A different conclusion is compelled with respect to James's allegations that an unidentified officer used excessive force in pinning him against his residence by applying force to his neck. Despite being afforded substantial time to conduct discovery, James has not identified the officer who allegedly committed this act. Defendants are thus entitled to summary judgment dismissing this portion of James's excessive force and failure to intervene claims. See Sheikh v. Morales, 2006 WL 2223943, *4 (D.Conn.2006) (granting summary judgment dismissing excessive force claim where plaintiff, despite having opportunity for discovery, failed to identify which officer engaged in conduct at issue; thus, “there is no rational basis for a jury to choose which of the named defendants is responsible for the conduct”); Universal Calvary Church v. City of New York, 2000 WL 1538019, *16–20 (S.D.N.Y.2000) (granting summary judgment dismissing excessive force and failure to intervene claims on the grounds that “mere presence at the site of a melee involving hundreds of people is not evidence of personal involvement[;] ... [w]ithout any evidence linking any of the [d]efendants to the use of force in any way, this [c]ourt cannot allow the charge to go to trial when the [d]efendants are being held personally liable for constitutional violations”); see also Rasmussen v. City of New York, 766 F.Supp.2d 399, 412 (E.D.N.Y.2011) (“[i]t is one thing to identify by name three officers who were in the room and sue them despite not knowing which ones undertook to beat a plaintiff and which ones failed to prevent the beating[;] ... [i]t is another matter entirely ... to sue some [officers] by name and then assert claims against unnamed defendants, and expect to receive a verdict and judgment against the named officers based on what John Doe allegedly did”); Cosby v. City of White Plains, 2007 WL 853203, *4 (S.D.N.Y.2007) (“plaintiff had ample time to conduct discovery to identify the police officers responsible for his alleged injuries; discovery is now complete and plaintiff fails to identify any additional defendants [;] [n]or does plaintiff assert that additional discovery or trial will reveal these defendants' identities”).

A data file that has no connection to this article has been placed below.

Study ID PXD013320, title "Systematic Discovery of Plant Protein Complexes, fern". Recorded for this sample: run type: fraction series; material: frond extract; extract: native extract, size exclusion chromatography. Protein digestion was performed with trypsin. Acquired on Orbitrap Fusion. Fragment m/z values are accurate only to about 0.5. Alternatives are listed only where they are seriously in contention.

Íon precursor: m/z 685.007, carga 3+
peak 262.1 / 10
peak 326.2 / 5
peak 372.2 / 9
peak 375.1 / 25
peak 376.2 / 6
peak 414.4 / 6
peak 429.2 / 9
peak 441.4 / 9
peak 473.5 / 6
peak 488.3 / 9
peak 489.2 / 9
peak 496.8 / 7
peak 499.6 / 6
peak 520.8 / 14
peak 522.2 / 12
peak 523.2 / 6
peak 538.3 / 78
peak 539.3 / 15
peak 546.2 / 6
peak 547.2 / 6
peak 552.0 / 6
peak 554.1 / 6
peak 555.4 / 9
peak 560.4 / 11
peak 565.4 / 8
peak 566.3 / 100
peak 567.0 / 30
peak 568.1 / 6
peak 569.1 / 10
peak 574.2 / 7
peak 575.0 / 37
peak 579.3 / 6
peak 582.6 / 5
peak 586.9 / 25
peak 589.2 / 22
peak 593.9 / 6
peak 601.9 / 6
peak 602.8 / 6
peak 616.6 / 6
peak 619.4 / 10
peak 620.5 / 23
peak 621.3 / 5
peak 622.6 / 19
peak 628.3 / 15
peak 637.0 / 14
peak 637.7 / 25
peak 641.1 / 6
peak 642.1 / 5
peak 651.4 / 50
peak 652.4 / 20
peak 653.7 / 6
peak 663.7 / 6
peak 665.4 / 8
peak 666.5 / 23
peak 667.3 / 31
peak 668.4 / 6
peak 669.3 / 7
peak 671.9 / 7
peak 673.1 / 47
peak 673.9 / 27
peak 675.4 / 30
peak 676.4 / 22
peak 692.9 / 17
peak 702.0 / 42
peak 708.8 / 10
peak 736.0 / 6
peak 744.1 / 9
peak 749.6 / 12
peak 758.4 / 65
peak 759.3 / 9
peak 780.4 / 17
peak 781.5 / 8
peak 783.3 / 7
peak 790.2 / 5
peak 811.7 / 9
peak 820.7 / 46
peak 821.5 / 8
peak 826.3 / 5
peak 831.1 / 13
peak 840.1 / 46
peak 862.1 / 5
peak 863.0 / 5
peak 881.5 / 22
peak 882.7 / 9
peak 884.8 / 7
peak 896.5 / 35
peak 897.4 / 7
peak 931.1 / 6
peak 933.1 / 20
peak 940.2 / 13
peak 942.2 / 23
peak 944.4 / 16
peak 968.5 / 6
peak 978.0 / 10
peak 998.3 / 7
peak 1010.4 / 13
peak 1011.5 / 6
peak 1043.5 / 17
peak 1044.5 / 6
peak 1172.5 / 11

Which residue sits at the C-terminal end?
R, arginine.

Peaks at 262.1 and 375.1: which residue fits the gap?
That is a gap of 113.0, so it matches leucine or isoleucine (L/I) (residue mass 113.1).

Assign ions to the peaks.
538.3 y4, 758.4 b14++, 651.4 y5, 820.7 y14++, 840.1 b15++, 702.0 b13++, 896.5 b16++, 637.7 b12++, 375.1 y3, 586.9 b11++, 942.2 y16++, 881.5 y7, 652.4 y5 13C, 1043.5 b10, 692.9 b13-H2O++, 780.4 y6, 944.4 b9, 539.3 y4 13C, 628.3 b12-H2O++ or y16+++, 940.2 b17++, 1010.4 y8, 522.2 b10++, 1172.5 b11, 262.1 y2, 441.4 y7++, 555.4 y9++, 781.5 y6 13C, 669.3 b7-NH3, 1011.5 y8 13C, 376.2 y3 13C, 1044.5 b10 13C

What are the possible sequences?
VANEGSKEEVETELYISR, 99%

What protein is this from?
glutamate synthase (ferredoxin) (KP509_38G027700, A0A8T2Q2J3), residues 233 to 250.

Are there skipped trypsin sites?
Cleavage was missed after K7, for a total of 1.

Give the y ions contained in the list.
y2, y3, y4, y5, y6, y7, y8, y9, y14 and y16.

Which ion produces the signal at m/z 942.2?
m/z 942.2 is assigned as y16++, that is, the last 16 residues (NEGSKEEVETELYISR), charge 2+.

Accordingly, defendants' motion for summary judgment dismissing the excessive force claims asserted by Joseph and James in the second and sixth causes of action is denied except as to that portion of James's claim that seeks to impose liability for the alleged use of force against him on the porch.